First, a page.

Tuesday, May 17, 2016

Pa agencies differ on changes to net metering rules

The Pennsylvania Department of Environmental Protection has joined an array of alternative energy advocates in urging a state review board to reject pending rules that would limit payments to utility customers who sell excess power they generate from renewable sources back to the grid.
Laura Legere reports for the Pittsburgh Post-Gazette
The DEP argues that by restricting financial incentives, the proposed limits would hinder a successful policy that has driven clean energy development at a time when the sector is otherwise stagnating in the commonwealth.
Those comments put the department at odds with another state agency, the Pennsylvania Public Utility Commission, that drafted the new limits and voted 3-2 in February to adopt them.
The Independent Regulatory Review Commission is scheduled to vote Thursday on whether the rules are in the public interest.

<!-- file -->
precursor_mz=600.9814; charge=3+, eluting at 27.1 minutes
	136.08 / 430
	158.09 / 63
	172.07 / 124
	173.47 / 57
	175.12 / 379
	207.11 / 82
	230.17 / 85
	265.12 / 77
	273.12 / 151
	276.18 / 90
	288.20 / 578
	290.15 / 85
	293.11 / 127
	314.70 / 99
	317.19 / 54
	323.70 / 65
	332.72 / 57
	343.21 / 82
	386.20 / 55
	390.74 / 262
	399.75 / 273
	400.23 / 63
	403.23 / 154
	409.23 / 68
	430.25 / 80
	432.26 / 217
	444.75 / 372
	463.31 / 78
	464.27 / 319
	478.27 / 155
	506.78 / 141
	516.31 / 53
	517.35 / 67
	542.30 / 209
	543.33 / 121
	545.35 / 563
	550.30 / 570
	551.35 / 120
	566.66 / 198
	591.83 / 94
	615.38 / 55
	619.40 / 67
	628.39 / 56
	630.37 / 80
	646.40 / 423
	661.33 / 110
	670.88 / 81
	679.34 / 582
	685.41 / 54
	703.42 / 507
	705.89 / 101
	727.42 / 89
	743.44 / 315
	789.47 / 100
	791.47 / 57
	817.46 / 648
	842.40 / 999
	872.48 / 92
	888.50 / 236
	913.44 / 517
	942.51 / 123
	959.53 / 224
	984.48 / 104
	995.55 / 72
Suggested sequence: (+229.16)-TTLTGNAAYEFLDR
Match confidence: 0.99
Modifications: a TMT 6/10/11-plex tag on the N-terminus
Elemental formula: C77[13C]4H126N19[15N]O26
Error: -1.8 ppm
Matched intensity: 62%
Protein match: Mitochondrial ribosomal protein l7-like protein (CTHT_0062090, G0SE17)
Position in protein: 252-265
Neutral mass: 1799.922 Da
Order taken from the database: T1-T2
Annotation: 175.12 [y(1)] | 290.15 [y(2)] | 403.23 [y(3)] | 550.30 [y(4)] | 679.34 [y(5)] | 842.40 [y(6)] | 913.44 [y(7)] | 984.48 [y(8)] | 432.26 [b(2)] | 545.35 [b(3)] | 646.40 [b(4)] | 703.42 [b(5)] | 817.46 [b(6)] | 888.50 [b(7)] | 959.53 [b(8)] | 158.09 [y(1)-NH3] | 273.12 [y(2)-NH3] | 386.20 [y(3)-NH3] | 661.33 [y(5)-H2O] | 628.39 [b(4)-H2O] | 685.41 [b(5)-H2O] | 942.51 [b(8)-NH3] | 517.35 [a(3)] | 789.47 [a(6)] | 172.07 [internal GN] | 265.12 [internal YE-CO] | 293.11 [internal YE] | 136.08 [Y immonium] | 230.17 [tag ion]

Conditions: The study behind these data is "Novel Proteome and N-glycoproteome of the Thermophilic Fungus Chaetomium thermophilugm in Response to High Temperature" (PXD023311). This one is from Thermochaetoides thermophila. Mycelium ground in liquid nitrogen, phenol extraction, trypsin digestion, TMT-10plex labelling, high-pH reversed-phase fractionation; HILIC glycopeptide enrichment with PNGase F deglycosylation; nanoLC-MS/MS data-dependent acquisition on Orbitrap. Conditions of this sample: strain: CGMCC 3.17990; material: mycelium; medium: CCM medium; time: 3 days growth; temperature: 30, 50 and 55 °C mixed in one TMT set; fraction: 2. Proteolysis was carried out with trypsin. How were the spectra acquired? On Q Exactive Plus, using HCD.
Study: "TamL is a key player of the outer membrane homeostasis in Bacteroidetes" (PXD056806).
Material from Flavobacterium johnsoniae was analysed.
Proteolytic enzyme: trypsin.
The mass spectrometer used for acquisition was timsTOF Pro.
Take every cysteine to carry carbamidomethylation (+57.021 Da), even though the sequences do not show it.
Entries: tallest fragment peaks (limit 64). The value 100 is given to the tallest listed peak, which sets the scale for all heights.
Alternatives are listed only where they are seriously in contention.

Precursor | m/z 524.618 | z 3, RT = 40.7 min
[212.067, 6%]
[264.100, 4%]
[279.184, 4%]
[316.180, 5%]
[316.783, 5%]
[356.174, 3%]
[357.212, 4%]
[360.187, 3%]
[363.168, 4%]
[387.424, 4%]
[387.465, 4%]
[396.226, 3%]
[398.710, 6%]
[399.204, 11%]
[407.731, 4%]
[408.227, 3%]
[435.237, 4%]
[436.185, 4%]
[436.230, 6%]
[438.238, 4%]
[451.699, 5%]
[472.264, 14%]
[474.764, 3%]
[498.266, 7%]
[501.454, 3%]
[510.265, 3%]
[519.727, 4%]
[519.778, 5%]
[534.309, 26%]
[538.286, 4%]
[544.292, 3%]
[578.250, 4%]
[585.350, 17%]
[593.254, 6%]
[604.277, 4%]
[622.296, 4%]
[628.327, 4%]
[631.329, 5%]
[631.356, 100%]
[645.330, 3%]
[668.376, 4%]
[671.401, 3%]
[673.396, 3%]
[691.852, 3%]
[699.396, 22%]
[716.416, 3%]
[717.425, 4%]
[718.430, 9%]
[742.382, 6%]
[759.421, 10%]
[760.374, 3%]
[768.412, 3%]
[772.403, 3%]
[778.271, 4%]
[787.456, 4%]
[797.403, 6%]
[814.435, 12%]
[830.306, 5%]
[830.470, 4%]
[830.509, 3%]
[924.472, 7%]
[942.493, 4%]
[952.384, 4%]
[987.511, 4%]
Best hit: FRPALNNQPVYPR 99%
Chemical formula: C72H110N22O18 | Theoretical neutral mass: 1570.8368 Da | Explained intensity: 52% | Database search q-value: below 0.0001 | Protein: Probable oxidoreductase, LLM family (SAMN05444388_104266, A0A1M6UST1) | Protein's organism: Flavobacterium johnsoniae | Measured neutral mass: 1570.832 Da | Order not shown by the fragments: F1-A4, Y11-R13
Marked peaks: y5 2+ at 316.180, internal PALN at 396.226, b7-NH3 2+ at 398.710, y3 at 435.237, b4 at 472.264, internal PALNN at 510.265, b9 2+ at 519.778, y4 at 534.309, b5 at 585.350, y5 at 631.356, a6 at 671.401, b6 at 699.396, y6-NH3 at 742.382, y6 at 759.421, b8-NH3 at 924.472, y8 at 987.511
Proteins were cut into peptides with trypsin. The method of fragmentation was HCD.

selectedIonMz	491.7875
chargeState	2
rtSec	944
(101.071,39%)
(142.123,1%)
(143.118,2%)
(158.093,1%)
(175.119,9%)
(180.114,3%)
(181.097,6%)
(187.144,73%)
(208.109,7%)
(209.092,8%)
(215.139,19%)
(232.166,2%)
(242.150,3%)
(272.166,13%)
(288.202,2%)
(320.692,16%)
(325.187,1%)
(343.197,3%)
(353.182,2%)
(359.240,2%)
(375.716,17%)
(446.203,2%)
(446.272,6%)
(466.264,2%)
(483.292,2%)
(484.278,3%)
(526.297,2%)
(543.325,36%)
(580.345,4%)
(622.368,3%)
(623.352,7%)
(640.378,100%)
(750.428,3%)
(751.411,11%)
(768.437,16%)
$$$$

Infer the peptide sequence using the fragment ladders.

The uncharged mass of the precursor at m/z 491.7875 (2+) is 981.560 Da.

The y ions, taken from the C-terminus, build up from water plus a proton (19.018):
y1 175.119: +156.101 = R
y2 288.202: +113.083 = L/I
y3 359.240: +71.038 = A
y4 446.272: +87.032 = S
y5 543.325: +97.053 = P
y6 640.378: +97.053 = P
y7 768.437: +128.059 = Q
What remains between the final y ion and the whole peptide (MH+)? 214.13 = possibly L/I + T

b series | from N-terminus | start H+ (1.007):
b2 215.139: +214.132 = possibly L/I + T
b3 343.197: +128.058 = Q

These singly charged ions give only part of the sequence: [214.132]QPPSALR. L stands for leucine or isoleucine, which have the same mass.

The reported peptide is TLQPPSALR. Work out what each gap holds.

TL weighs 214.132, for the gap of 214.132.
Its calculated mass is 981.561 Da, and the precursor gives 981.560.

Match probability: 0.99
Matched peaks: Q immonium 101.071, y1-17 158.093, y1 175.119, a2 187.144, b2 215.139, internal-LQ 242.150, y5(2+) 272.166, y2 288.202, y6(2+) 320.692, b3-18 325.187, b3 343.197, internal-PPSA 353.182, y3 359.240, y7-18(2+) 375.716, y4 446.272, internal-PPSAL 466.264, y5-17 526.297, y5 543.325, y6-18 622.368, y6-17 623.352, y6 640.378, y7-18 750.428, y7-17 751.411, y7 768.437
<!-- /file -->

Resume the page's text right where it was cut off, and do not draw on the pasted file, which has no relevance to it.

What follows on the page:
The PUC says it is acting out of concern that energy merchants can masquerade as the law’s intended beneficiaries — owners of homes, businesses or public buildings that use renewable energy for their own electricity needs and then get reimbursed by the utility at the end of the year for any extra they send back to the grid. The practice is known as net metering.
Pennsylvania’s 2004 Alternative Energy Portfolio Standards Act limited the capacity size of alternative energy systems that qualify for net-metering payments to 50 kilowatts for residential generators and 3 megawatts for commercial generators.
Now, the PUC is proposing an additional cap, defining eligible systems as those designed to produce no more than 200 percent of the electricity used on site in a year. The PUC says the limits would apply to new or expanding systems, not existing ones.
Without such a cap, the PUC says, merchant-scale alternative energy suppliers could take advantage of the law’s generous payment standards that require utilities to reimburse customers for their extra electricity at full retail prices. Those costs would ultimately translate to higher rates for other electricity customers.
Like this? Use form in upper right to receive free updates
See popular posts from the last 30 days in right column --- >>

Subscribe here to view all our YouTube videos

Repost this article